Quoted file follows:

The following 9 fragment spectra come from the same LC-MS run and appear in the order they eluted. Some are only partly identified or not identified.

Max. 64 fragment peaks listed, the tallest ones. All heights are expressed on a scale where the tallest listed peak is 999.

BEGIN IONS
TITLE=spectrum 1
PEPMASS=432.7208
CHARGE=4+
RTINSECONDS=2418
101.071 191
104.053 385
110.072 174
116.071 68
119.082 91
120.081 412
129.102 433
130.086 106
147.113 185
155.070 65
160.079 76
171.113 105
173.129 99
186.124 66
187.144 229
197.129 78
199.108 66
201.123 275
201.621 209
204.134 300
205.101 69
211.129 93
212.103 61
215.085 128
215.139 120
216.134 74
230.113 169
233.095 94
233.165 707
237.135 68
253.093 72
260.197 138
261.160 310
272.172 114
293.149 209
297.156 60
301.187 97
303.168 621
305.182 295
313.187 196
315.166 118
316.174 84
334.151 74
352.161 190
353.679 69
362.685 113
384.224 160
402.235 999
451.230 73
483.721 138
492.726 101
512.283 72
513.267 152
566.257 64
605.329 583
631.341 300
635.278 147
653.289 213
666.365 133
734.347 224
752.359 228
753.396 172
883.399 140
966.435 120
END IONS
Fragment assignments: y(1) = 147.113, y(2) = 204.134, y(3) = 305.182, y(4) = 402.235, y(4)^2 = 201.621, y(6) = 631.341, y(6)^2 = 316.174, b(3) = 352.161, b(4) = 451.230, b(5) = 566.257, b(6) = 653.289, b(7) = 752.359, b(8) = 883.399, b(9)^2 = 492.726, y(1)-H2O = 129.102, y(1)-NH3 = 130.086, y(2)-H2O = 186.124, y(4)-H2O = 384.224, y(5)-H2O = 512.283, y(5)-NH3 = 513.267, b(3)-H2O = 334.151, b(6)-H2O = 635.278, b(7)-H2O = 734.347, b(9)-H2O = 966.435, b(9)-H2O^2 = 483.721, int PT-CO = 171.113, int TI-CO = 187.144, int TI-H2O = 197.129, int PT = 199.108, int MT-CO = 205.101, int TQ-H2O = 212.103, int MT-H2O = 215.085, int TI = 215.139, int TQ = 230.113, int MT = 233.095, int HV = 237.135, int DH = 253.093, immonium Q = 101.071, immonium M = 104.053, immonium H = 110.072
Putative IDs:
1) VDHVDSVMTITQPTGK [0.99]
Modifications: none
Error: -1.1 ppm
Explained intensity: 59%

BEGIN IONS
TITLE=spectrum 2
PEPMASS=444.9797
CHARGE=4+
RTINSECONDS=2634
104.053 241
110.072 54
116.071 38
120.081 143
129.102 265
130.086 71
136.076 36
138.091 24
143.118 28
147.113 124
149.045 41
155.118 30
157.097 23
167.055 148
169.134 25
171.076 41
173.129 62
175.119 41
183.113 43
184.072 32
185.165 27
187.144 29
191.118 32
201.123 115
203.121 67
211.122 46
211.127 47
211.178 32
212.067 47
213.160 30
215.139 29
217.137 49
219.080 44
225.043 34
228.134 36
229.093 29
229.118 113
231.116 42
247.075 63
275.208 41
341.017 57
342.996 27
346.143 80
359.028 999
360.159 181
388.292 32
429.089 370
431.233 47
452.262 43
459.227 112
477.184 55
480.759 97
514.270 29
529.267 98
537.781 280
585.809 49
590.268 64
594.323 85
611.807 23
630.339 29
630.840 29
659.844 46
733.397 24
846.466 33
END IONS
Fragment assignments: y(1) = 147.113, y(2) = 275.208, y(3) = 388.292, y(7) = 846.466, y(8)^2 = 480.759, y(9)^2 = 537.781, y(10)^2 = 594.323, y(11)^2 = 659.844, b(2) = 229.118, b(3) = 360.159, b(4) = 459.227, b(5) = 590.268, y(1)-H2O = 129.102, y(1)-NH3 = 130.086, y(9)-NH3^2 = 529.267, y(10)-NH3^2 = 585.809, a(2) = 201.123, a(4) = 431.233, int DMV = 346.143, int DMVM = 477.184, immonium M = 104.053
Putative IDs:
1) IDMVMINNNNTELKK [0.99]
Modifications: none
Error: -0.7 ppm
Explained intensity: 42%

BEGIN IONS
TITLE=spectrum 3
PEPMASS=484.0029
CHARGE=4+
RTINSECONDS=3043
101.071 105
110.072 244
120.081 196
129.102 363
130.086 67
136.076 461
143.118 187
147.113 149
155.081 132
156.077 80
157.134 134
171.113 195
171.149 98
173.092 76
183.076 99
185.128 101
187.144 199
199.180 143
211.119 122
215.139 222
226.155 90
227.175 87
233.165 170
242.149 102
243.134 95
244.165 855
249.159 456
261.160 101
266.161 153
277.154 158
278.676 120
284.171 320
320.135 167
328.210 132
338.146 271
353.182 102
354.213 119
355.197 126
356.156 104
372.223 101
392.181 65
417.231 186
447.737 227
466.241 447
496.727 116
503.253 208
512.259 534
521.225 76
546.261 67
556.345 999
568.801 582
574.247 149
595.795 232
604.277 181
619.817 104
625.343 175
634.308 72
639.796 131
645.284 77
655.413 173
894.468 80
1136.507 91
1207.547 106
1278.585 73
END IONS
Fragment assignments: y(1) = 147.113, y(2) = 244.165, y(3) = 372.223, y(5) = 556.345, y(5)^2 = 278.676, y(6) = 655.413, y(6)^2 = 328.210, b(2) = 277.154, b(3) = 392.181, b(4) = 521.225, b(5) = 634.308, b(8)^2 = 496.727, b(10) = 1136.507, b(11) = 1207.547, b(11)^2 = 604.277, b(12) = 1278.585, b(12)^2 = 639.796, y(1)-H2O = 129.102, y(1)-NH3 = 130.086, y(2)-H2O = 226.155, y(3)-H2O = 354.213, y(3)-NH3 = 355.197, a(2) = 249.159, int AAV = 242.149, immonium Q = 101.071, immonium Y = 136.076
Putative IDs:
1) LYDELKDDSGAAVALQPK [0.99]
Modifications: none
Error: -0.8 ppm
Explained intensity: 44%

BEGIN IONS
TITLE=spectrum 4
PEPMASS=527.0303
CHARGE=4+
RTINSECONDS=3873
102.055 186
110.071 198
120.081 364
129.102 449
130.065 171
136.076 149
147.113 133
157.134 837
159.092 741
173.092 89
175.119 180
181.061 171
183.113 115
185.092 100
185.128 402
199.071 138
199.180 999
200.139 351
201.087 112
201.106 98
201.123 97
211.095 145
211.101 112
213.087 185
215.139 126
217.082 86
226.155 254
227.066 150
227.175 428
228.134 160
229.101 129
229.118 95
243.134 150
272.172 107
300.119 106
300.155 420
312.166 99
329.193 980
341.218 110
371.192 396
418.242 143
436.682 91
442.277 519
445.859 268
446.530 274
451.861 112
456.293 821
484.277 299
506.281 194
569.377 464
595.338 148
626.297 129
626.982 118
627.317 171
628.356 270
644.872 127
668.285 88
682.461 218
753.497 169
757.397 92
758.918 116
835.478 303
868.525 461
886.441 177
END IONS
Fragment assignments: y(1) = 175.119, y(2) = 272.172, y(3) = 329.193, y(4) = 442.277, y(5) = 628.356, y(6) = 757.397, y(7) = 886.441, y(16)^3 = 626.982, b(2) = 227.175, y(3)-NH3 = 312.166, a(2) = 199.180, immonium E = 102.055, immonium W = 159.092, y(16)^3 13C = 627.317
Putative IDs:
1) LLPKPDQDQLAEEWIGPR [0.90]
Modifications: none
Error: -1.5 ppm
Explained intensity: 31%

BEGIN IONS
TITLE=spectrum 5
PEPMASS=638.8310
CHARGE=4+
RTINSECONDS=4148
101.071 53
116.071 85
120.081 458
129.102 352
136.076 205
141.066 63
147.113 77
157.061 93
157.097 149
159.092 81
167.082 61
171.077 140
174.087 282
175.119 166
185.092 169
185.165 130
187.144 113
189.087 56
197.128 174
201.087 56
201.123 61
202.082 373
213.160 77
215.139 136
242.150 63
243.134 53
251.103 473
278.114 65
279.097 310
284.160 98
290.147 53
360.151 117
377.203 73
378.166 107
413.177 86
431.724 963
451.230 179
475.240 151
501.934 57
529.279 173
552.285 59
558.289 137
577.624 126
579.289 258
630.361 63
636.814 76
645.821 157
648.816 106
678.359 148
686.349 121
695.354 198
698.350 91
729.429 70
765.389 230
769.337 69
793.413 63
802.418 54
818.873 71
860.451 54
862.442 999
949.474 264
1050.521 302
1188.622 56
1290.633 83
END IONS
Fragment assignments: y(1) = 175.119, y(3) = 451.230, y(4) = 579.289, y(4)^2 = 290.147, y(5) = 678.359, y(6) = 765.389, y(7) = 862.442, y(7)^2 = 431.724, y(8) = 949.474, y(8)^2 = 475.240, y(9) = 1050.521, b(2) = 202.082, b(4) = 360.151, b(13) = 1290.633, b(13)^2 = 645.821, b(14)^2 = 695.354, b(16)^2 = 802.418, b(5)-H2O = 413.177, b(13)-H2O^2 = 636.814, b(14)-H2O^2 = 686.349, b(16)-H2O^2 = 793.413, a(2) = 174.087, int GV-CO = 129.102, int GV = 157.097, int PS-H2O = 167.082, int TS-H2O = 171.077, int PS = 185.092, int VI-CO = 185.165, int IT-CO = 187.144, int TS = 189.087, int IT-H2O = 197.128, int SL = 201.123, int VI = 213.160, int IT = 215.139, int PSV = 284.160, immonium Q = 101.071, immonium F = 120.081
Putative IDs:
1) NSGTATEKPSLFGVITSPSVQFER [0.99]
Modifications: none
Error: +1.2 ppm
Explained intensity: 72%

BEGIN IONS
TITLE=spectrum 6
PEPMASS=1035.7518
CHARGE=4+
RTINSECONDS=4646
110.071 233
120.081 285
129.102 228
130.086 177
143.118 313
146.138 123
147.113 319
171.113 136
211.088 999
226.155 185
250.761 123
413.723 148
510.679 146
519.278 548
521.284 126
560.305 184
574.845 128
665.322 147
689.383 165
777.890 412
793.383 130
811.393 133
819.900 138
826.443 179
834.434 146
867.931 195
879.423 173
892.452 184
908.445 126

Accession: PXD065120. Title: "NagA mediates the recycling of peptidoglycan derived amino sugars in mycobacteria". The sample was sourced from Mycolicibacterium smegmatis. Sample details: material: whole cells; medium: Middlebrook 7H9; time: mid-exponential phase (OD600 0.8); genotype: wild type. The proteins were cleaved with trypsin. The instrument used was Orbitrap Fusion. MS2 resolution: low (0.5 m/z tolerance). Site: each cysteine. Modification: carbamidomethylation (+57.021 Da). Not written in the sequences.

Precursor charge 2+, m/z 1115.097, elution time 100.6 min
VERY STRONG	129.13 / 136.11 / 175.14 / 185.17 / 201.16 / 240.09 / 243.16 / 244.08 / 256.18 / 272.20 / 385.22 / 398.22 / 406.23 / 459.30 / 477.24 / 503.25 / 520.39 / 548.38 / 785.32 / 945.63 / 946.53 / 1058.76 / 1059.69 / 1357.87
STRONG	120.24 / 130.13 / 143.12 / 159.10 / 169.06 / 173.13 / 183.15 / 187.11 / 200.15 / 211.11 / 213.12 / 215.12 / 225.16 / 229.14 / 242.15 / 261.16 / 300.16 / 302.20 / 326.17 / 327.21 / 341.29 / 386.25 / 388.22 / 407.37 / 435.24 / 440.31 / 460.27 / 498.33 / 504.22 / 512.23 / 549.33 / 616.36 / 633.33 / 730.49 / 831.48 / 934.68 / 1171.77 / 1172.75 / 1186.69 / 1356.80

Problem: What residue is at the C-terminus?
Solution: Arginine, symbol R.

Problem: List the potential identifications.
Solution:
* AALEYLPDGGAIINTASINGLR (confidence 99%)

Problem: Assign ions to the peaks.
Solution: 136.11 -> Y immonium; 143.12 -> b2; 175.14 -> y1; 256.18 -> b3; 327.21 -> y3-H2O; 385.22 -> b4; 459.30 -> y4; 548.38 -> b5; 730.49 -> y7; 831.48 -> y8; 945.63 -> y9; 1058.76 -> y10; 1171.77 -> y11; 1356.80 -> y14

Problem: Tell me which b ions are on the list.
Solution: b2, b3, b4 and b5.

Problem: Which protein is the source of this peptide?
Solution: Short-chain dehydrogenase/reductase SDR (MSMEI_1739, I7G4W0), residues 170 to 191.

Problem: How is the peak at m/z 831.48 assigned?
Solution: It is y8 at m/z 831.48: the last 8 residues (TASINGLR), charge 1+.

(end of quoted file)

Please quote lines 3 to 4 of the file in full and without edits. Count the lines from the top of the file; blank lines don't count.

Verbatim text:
BEGIN IONS
TITLE=spectrum 1